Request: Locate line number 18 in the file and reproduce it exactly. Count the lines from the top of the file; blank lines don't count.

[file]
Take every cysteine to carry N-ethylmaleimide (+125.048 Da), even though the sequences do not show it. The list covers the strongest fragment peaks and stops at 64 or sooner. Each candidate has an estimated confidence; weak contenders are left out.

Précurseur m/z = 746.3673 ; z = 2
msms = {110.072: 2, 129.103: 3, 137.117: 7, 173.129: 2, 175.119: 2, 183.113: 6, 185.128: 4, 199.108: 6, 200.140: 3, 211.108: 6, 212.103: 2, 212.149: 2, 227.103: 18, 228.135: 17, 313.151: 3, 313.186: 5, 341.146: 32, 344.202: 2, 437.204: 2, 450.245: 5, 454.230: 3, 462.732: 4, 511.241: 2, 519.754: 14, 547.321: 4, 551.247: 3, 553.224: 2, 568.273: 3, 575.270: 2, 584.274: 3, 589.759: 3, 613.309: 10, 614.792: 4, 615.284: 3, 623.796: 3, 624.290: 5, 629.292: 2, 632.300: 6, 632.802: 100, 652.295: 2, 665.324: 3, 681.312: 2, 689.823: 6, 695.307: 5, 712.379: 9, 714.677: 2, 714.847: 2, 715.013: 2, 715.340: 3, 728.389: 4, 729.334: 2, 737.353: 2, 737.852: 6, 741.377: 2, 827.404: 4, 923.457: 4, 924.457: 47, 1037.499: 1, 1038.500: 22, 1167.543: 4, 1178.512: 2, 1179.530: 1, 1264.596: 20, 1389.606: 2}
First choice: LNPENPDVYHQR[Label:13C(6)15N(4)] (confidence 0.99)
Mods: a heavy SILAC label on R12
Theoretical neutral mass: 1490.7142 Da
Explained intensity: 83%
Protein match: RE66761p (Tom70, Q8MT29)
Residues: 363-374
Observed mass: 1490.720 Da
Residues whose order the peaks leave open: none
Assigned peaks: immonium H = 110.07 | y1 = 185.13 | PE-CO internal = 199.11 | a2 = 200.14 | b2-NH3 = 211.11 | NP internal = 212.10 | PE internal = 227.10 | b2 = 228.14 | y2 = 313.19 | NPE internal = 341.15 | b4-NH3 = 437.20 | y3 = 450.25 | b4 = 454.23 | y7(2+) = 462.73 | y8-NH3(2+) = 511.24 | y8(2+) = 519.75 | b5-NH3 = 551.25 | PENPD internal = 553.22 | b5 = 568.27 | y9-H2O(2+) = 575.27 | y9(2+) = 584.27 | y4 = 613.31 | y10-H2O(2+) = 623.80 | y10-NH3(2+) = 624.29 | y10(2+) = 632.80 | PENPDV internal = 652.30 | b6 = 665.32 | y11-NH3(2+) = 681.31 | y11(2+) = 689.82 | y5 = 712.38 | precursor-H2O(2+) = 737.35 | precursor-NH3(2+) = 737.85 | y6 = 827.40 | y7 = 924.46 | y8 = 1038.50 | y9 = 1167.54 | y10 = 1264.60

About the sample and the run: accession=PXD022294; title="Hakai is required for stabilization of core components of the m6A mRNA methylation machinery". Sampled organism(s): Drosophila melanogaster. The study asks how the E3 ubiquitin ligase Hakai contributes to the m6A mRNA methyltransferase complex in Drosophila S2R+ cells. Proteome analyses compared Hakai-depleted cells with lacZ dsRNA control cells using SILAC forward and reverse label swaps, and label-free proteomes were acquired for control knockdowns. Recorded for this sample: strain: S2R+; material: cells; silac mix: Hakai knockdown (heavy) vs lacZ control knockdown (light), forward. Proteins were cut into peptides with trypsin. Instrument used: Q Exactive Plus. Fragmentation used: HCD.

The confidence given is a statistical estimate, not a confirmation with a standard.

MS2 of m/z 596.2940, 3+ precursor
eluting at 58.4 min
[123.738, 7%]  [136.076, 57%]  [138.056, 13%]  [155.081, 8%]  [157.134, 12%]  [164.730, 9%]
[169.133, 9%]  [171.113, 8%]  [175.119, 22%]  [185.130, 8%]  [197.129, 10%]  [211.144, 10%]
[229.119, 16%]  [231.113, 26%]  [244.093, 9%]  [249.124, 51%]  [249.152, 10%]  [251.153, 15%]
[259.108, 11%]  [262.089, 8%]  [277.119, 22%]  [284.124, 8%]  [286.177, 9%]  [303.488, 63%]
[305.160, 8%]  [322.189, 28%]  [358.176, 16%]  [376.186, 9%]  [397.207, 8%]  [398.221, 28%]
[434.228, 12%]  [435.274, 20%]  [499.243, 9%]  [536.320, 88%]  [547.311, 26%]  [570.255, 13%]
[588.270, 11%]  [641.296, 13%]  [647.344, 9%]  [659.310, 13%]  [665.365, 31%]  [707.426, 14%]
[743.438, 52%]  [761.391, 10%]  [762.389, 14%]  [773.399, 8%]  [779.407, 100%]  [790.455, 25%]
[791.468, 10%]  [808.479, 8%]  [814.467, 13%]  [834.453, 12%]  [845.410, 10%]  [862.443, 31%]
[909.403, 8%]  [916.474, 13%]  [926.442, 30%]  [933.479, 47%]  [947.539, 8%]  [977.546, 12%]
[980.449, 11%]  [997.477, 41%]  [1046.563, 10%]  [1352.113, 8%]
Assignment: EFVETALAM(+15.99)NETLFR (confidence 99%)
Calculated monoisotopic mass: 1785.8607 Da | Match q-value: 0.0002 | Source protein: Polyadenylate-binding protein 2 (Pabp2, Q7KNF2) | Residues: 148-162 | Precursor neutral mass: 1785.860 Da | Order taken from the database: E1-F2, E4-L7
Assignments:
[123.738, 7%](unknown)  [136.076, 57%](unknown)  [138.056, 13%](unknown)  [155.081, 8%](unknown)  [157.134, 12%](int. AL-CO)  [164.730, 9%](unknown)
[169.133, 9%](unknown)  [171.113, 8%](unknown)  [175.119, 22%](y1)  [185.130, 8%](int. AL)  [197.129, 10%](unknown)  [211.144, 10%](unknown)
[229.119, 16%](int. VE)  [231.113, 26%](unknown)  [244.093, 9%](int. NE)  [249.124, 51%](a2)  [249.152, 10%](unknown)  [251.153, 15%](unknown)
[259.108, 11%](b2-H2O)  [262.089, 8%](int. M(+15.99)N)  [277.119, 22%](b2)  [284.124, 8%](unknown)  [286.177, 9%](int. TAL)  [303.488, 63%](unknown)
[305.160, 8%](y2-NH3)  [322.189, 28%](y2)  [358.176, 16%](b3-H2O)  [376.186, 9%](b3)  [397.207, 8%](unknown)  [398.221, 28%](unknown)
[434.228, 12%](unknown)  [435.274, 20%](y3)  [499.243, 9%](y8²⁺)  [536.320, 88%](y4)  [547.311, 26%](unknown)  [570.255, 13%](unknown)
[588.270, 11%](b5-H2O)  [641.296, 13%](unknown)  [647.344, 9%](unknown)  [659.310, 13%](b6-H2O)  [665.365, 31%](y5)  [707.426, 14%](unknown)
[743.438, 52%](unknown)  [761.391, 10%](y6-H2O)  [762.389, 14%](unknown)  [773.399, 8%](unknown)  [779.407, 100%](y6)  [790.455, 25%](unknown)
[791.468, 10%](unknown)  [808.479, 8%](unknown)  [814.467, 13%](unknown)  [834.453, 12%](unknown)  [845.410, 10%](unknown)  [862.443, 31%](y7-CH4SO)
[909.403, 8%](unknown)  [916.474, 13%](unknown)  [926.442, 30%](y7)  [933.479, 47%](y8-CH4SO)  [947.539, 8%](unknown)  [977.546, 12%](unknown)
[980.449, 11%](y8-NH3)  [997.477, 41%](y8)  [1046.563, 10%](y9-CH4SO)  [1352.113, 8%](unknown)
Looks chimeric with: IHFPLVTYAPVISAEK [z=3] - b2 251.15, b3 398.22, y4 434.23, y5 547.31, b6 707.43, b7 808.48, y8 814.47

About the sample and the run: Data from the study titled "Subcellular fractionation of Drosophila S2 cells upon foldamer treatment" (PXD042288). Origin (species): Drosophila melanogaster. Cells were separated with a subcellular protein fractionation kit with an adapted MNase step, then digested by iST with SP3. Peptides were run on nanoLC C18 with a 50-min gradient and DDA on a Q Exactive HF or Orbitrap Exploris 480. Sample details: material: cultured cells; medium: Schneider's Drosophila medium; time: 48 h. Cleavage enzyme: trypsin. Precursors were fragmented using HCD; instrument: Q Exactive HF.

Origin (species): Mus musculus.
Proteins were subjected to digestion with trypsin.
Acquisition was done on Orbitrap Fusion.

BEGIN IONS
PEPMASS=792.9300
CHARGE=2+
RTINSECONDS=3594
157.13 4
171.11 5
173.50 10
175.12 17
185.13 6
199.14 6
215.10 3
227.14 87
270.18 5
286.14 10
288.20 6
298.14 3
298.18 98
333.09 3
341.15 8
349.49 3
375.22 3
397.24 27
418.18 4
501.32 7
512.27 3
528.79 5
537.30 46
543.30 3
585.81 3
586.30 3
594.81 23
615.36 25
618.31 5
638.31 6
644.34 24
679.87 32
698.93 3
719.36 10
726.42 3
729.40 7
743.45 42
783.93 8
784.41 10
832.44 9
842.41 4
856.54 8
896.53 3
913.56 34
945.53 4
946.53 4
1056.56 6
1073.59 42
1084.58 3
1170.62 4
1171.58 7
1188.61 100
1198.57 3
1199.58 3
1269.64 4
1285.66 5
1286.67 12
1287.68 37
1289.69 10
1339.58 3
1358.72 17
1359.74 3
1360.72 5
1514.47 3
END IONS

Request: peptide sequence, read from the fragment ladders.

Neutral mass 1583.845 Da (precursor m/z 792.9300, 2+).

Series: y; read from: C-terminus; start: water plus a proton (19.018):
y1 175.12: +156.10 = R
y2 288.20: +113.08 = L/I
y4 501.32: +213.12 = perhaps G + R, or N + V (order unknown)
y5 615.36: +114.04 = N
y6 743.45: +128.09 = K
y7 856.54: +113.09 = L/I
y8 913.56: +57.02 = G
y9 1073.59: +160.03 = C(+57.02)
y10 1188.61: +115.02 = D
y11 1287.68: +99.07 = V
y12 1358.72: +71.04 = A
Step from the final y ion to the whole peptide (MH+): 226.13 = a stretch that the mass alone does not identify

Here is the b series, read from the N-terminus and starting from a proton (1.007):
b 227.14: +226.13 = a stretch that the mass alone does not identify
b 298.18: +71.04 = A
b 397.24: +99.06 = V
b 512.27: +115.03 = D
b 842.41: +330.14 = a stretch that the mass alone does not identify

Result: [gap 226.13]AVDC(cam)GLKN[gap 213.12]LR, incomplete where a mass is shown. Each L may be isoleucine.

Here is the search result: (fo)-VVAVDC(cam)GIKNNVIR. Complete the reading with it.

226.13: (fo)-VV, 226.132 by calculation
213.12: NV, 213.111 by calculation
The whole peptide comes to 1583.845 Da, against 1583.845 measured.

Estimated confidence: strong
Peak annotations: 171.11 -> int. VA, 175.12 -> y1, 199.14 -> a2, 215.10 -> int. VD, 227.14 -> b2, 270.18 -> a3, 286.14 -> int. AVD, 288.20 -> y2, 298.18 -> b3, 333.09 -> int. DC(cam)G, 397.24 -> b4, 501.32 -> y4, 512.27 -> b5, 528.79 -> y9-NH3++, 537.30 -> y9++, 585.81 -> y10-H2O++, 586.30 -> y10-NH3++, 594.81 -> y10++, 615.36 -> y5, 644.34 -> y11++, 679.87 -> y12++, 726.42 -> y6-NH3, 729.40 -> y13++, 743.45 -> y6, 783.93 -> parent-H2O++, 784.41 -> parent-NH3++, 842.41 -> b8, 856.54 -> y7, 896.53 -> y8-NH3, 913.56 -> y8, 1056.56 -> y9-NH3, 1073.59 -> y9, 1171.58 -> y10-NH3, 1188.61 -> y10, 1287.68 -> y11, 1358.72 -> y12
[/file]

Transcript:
[169.133, 9%]  [171.113, 8%]  [175.119, 22%]  [185.130, 8%]  [197.129, 10%]  [211.144, 10%]